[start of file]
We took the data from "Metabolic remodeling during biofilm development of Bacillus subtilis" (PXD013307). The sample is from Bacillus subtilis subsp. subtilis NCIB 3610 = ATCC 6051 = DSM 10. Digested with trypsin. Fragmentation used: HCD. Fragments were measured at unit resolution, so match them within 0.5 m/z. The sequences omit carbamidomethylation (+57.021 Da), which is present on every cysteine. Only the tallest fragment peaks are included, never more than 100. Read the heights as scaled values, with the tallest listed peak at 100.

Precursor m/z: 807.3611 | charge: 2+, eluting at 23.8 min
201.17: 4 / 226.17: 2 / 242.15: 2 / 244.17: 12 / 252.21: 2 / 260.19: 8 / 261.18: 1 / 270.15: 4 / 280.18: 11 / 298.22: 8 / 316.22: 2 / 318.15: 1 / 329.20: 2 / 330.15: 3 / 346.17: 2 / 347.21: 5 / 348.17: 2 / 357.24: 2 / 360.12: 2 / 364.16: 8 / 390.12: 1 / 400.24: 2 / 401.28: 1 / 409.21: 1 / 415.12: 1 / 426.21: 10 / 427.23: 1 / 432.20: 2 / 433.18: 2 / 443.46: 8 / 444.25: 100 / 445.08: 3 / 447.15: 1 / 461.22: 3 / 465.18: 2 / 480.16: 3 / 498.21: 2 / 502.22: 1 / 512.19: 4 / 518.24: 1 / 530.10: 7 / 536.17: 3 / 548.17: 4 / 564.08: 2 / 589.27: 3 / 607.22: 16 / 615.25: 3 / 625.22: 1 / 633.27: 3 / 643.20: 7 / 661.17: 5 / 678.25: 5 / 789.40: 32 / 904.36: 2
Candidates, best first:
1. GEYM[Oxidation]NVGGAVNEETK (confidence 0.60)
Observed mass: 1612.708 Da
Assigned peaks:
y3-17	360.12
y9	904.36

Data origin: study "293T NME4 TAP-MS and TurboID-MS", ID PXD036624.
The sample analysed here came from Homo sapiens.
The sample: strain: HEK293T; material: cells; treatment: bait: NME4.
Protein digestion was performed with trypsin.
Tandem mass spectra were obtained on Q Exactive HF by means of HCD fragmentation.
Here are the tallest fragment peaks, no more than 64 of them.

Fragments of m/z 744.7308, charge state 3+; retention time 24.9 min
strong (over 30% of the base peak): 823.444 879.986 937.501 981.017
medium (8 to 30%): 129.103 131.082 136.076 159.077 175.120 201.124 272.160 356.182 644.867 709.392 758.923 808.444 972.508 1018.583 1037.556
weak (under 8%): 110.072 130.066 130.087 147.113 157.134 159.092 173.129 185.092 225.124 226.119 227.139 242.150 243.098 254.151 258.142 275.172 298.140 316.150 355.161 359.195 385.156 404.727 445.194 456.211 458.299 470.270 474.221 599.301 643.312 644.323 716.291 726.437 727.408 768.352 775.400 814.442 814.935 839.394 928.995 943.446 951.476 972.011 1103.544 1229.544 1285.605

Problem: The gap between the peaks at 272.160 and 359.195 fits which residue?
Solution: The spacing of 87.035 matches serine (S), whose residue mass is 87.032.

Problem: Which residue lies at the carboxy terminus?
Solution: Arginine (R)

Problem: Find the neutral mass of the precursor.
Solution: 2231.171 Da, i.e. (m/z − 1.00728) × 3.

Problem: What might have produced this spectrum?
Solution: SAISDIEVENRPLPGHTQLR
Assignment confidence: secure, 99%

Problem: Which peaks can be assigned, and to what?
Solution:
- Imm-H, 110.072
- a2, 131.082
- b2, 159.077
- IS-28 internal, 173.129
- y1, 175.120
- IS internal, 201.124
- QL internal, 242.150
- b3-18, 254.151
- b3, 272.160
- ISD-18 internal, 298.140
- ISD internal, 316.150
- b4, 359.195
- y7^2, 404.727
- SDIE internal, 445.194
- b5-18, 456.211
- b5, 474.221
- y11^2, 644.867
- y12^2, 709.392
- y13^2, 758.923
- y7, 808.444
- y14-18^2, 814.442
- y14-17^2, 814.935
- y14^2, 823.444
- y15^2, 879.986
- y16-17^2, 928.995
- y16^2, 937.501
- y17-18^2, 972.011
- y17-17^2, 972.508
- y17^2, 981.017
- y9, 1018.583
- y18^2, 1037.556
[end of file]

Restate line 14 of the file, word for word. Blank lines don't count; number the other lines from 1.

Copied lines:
Tandem mass spectra were obtained on Q Exactive HF by means of HCD fragmentation.